Autumn in the garden - and the most asked question

8 April 2010
There are certain times during the year when the air temperature is so mild and gentle we seem to blend into the natural environment and become part of it.  It was like that yesterday.  Late in the afternoon, as I was making dinner, I noticed Hanno was outside planting and watering.  I grabbed my camera and went out to join him.  There was no breeze, the air was neither cool nor warm, the conditions were perfect.  

Just a few short weeks ago, our garden was almost bare.  We stopped planting in November and have scratched a few harvests since then, but the main activity in the garden has been when we let the chook loose in there to scratch around for insect eggs and eat all the grubs and caterpillars.  After that, Hanno built the soil up again with cow manure, compost, old chook manure and worm castings.  When he planted the first lettuces and cucumbers in the garden a  few weeks ago, they burst into life and have been feeding us for the last week or so.  There is nothing better than the taste of fresh vegetables and nothing gives me a greater feeling of self reliance and confidence than walking outside in  the afternoon to collect food for our dinner.  It's sublime on every level.

While I was outside yesterday afternoon, I took these photos.  They speak for themselves, so I'll let them tell their own story.  My thanks to Hanno for providing us with such healthy, sustainable, organic food.

Welsh onions and lettuceClick on photos to enlarge them.
Just on the other side of the fence, Heather, our salmon Faverolles chook, waits, hoping for a lettuce leaf.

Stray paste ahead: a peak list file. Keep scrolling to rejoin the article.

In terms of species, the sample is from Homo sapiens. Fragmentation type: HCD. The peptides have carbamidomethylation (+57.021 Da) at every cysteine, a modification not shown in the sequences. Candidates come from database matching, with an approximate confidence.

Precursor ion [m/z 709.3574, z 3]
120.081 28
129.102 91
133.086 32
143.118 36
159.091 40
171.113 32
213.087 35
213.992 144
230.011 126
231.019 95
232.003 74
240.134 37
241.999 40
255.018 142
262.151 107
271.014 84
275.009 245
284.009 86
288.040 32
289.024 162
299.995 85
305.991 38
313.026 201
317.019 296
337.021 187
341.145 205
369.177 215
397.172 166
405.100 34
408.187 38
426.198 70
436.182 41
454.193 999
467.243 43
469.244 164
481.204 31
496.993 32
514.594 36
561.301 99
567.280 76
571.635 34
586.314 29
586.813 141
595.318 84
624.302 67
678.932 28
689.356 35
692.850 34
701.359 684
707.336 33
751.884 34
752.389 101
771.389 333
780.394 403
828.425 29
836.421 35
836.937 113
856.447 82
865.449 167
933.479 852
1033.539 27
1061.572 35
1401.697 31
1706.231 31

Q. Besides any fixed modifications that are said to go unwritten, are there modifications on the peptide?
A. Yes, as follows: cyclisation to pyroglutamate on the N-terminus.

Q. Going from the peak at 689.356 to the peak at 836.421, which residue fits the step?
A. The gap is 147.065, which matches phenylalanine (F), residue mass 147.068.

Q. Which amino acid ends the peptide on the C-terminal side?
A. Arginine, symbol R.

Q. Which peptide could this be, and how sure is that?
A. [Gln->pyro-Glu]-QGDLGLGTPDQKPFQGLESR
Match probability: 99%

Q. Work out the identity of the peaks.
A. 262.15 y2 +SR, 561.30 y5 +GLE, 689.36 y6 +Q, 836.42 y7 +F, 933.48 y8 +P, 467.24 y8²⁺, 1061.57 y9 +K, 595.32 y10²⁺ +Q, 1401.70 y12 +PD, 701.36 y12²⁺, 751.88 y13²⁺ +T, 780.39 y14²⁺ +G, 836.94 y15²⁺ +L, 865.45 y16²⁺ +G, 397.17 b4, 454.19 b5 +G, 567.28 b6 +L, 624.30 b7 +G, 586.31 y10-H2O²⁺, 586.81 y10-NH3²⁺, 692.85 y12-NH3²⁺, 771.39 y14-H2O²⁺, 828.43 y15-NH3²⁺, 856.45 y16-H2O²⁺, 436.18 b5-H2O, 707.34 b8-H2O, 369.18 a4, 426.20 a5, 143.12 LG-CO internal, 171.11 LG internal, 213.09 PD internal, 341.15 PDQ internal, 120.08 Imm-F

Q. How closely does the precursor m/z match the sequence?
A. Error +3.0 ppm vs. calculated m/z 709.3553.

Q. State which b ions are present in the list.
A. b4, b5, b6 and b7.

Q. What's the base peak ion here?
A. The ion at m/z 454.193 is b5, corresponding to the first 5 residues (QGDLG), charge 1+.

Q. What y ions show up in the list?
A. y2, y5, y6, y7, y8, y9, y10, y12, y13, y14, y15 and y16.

From the bottom end, unseen potatoes, beetroot, lettuce rocket/arugula and cucumbers.

Lots of capsicums/peppers, dill, parsley and green onions.

Sweet potato madly growing everywhere and some ginger nextto the girl Buddha.

Whenever something is harvested, a new plant takes its place.  Keeping up with succession planting is the most difficult part of this kind of vegetable production.
Tomatoes have been planted at the base of each post in this A frame.  Next to them are leeks and radishes.

There is an abundance of cucumbers.

Tools of the trade always at hand, a trowel for digging planting holes, an old grapefruit knife for removing seedlings from their punnets and a bucket of seaweed tea to help with transplant shock.

From this end, radishes, parsnips, sugarloaf cabbages, leeks and tomatoes.

Welsh onion, green beans, coriander, tomatoes, parsley, dill, capsicums/peppers and zinnias.

Capsicums/peppers, parsley, dill, green beans and Welsh onions.

Lettuce and, unseen, potatoes.

Cucumbers (left), yarrow (for herb tea), bok choi, sweet potato.

Yellow passionfruit.  There are black passionfruit at the other end of the trellis.

And to answer the most asked question on the blog, the upturned pots are to stop us taking an eye out on the stakes and bamboo canes, and they're also decorative - I like the look of them.


  1. I had to laugh aloud when I got to the end of this picturesque post, and saw that the most frequent question pertains to the pots on sticks! I have seen an earlier reference to that topic in your Blog, Rhonda, and have to concur that yes, they do look rather decorative!
    Your gardens are looking splendid.
    Have a wonderful day,
    Tracy (Brisbane)

  2. The only word I can think of is ... yum...

    (and wow, what a stunning garden, so glad it gives you food for body and soul!)

  3. Hello Rhonda, It is looking great over there. Girl that soil is just the most beautiful black gold.
    I trust your both well. Hanno has recovered looks like. I am so happy all is well for you. My garden is thriving and getting ready for the changing season. It will be blazing hot here shortly. My health off a bit the planting is behind and the window gone on a few things. Enjoy having the time of your lives in these sweet days of calm.

  4. hello miss Rhonda,love that garden of yours , my hope is that when my garden grows it well grow up to be just like yours. :~)